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This rare 'peacock' star system in our galaxy is doomed to explode

A rare star system has been found in our Milky Way galaxy, but it's doomed to end in a massive explosion.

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Ashley Strickland
CNN — A rare star system has been found in our Milky Way galaxy, but it's doomed to end in a massive explosion.

The star system, which looks like a cosmic pinwheel, is located 8,000 light-years from Earth. But it's so rare that astronomers never expected to find a star system like this in our galaxy.

It's known as a Wolf-Rayet star system. Only some massive stars evolve into Wolf-Rayets as they approach the end of their lives. This stage lasts a few hundred thousand years, but in the lifetime of a star, that's very short, the astronomers said.

Only one out of a hundred million stars are massive enough to be Wolf-Rayets. And a binary pair of two stars like this is even more rare, which is what astronomers first discovered when they found the system in 2018.

Inside this system are two massive stars that orbit each other, as well as a single companion star bound to them by gravity. The companion star is also probably a Wolf-Rayet star that's shedding gas, helping create the intricate shape of the dust cloud.

The two stars are each about 10 to 15 times more massive than our sun, and both are more than 100,000 times more luminous. And compared to the surface temperature of the sun, which is about 9,941 degrees Fahrenheit, these stars reach a blistering heat of 45,032 degrees Fahrenheit -- or more.

Researchers named the system Apep after the serpentine Egyptian god of chaos. The star system was first detailed in a study published in November 2018 in the journal Nature.

Now, astronomers have learned more about this rare gem, including that the massive stars complete an orbit of each other about every 125 Earth years, and at a distance that is comparable to the size of our solar system.

The two stars release huge amounts of carbon dust, which whirls around in the screaming stellar winds created by the stars. The stars orbit each other, causing the dust to look like a dusky, glowing tail.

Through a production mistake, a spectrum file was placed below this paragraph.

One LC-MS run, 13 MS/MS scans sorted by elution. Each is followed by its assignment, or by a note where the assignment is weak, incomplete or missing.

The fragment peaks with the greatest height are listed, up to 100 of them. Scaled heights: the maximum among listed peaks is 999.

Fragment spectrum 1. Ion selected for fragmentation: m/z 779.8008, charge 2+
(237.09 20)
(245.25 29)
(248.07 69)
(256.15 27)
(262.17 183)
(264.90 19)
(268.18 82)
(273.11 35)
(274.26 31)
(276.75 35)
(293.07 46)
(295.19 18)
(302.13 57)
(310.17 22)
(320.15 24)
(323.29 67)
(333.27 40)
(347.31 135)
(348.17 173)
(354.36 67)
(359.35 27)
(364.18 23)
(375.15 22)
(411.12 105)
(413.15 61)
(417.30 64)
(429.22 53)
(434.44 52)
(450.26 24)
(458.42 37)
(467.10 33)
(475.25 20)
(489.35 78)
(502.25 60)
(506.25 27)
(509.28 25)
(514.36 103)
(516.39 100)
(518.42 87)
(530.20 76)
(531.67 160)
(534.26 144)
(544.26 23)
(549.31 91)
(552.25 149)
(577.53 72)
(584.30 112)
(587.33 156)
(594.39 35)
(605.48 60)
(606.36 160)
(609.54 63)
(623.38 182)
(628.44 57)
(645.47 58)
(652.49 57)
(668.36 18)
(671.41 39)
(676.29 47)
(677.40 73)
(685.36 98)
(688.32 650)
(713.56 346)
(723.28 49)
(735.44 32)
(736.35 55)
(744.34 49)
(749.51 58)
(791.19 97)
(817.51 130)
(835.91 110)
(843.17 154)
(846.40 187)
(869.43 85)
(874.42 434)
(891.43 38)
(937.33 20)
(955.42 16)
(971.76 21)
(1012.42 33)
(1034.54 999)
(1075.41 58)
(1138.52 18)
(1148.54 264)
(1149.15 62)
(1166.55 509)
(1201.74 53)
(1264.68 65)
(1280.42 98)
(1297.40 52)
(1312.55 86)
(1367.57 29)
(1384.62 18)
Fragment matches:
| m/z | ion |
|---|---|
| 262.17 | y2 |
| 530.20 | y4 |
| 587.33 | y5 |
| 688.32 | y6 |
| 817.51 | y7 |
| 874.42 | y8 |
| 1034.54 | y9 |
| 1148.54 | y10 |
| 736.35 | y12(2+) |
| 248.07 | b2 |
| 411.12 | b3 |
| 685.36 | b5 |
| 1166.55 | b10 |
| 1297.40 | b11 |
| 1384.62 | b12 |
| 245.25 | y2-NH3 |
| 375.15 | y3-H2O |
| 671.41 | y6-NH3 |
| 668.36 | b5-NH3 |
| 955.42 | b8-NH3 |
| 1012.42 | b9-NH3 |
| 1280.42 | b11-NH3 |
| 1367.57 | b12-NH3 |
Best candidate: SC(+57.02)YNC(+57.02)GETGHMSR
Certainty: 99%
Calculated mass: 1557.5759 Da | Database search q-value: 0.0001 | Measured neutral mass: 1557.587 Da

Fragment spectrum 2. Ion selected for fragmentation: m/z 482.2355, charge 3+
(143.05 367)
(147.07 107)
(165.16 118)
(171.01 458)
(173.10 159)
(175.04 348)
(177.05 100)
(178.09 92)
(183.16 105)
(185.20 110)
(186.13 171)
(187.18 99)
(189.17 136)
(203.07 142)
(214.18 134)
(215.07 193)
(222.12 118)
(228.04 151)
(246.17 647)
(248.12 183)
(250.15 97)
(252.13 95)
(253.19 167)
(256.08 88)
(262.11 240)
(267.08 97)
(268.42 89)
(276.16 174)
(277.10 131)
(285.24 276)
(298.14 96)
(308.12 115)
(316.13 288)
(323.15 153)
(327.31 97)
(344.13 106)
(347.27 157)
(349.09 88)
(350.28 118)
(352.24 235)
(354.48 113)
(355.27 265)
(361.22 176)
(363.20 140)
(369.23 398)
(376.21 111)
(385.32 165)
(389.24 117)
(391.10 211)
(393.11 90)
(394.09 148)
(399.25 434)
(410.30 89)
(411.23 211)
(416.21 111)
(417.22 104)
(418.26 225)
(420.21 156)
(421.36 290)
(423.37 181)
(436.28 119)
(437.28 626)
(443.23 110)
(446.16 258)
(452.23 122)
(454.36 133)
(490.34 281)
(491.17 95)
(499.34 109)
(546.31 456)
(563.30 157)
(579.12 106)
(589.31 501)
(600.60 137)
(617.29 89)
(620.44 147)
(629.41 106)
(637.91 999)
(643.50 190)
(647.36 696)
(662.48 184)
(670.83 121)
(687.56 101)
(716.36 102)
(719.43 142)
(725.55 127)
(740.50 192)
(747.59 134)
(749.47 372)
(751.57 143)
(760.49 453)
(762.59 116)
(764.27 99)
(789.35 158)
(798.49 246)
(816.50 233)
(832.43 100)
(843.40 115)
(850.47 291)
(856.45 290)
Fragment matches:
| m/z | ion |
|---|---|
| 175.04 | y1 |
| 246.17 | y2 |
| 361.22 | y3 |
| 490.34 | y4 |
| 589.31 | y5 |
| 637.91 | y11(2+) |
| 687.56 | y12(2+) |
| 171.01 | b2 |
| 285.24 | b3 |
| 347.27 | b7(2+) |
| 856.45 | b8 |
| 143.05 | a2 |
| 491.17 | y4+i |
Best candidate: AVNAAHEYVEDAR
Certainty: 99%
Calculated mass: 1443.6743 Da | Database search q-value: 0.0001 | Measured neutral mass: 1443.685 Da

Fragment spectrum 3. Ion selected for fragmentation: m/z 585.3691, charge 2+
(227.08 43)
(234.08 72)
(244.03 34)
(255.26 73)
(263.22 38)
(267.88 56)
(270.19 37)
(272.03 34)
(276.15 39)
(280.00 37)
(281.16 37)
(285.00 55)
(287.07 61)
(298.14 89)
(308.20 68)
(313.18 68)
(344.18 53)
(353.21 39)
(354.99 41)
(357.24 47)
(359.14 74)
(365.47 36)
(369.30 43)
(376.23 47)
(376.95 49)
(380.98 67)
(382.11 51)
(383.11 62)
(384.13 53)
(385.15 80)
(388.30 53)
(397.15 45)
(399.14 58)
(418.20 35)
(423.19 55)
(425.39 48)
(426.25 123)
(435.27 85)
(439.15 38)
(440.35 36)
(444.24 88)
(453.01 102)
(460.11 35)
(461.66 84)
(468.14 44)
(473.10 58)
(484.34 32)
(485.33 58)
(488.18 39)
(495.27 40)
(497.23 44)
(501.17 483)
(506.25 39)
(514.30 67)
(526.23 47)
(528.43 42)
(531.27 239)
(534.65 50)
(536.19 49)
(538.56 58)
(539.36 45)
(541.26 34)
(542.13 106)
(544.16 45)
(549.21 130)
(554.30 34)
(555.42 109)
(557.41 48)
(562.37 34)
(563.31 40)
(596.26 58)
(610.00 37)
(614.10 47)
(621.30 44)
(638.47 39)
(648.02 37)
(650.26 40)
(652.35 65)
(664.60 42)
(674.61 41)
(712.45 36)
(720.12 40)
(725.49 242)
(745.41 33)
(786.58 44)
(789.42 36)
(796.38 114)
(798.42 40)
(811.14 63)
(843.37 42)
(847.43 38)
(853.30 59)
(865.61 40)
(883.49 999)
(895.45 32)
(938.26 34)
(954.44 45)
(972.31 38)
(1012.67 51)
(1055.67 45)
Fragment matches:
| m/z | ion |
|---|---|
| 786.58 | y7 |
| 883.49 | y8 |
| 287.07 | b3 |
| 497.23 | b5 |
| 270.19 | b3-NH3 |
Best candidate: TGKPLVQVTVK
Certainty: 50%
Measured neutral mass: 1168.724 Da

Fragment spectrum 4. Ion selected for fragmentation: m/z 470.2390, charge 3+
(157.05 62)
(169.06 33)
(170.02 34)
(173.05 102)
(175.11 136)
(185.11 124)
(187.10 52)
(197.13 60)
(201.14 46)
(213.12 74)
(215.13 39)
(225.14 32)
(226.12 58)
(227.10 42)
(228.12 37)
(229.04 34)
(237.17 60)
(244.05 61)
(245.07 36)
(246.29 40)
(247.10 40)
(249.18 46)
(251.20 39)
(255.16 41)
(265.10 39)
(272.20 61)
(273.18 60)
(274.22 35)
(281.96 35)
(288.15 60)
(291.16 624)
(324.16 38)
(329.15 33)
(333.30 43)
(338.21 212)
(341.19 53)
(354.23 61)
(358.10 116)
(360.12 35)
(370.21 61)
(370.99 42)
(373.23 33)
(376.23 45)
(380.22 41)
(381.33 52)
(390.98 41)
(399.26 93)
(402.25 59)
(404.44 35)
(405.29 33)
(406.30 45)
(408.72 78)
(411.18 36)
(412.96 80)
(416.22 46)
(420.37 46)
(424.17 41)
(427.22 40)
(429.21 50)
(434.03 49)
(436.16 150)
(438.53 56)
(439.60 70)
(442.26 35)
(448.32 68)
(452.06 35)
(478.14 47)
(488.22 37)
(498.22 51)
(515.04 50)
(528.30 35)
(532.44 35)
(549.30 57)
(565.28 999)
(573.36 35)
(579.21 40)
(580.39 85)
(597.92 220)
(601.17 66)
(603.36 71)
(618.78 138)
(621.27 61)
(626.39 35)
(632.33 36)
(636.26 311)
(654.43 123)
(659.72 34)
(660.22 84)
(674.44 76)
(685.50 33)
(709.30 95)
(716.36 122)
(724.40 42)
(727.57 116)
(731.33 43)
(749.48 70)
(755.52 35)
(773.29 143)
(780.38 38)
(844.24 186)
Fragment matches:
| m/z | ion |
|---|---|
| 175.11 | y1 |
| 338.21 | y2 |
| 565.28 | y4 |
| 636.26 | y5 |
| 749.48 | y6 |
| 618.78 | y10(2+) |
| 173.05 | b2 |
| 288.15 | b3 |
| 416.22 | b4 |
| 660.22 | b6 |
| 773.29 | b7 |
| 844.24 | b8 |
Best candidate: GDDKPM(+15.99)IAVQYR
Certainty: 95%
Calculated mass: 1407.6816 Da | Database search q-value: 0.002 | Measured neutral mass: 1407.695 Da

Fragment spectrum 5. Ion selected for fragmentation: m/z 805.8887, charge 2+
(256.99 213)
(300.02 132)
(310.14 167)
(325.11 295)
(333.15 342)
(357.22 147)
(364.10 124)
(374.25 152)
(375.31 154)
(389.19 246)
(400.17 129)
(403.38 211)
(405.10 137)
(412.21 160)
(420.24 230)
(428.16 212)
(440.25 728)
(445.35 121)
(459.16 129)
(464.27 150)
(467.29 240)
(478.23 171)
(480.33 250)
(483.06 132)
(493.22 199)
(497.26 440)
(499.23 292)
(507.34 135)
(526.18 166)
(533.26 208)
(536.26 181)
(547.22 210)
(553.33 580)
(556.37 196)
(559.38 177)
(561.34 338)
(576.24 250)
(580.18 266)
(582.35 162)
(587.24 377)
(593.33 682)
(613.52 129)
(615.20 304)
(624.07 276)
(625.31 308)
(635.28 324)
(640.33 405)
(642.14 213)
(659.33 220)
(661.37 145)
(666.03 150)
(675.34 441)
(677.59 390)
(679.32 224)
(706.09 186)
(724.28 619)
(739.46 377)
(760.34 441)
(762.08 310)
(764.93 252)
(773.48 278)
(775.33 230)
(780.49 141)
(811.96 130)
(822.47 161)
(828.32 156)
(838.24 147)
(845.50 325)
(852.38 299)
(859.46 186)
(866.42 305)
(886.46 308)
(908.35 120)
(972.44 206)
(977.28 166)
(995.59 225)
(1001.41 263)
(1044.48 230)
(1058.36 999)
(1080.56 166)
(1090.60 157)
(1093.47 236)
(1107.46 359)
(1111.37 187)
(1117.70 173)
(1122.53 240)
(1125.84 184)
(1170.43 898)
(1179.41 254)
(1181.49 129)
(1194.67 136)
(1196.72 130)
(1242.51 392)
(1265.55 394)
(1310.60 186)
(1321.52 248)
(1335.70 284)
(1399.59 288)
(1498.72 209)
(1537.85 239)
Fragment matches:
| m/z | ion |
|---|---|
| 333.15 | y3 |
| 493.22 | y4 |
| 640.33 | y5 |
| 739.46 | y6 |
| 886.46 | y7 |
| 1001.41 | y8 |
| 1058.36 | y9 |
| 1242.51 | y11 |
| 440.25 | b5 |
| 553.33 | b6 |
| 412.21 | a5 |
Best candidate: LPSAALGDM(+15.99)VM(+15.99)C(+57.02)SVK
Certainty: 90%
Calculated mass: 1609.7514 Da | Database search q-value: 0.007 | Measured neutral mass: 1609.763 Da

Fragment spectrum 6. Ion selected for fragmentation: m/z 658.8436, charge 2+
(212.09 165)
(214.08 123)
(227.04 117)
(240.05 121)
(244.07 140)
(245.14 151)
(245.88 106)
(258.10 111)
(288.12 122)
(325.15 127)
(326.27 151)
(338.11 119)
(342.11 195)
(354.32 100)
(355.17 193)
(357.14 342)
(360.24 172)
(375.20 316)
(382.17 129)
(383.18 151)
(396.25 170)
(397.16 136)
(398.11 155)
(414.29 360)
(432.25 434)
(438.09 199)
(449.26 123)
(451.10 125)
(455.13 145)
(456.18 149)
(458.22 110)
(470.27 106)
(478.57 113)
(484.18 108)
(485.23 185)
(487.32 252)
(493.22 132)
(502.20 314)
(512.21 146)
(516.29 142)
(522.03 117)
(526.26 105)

This spiral plume is one of a few ever discovered, the researchers said. They thought the name Apep was fitting because the dust plume looked like a serpent battling the central star.

These incredibly bright, hot stars are beautiful but doomed. The next step is usually a supernova explosion that results in the star becoming a black hole.

"Aside from the stunning image, the most remarkable thing about this star system is the way the expansion of its beautiful dust spiral left us totally stumped," Yinuo Han, lead study author, said in a statement. Han is an honors student in the School of Physics at the University of Sydney in Australia. "The dust seems to have a mind of its own, floating along much slower than the extreme stellar winds that should be driving it."

Han wrote the study while in lockdown due to the pandemic. The study published in the journal Monthly Notices of the Royal Astronomical Society on Sunday.

Studying a doomed star system

The researchers were able to use the high-resolution imaging capabilities at the European Southern Observatory's Very Large Telescope in Chile to study the system and analyze the process that created the spiral.

"The magnification required to produce the imagery was like seeing a chickpea on a table 50 kilometers (31 miles) away," Han said.

The astronomers were able to create a model that matched the structure of the spiral in the star system, which enabled them to understand the extreme forces creating it.

However, the dust spiral is expanding at a rate that is four times slower than the speeds of the stellar winds -- which differs from other Wolf-Rayet discoveries in the past.

"The speeds of the stellar winds produced are just mind-blowing," Han said. "They are spinning off the stars about 12 million kilometers an hour; that's 1 percent the speed of light." That's also 100,000 times faster than Earth's hurricanes.

"Yet the dust being produced by this system is expanding much more slowly, at about a quarter of the stellar wind speed," Han said.

The fast rotation of the stars is likely responsible for this, sending stellar winds in different directions and at varying speeds.

"The dust expansion we are measuring is driven by slower winds launched near the star's equator," he said.

This indicates, the researchers believe, that Apep may actually create a gamma-ray burst when it explodes.

"They are ticking time bombs," said Peter Tuthill in a statement, study coauthor and professor at the University of Sydney. "As well as exhibiting all the usual extreme behavior of Wolf-Rayets, Apep's main star looks to be rapidly rotating. This means it could have all the ingredients to detonate a long gamma-ray burst when it goes supernova."

That has never been observed in the Milky Way before, the researchers said.

Gamma-ray bursts are some of the most energetic events that occur in the universe. Luckily, this one won't impact Earth thanks to the star system's axis of rotation -- but if it did, the burst could strip Earth's ozone layer and expose our planet to all of the ultraviolet radiation streaming out from the sun.

"There has been a flurry of research into Wolf-Rayet star systems: these really are the peacocks of the stellar world," said Joe Callingham in a statement, study coauthor in postdoctoral position at Leiden University in the Netherlands. "Discoveries about these elegantly beautiful, but potentially dangerous objects, is causing a real buzz in astronomy."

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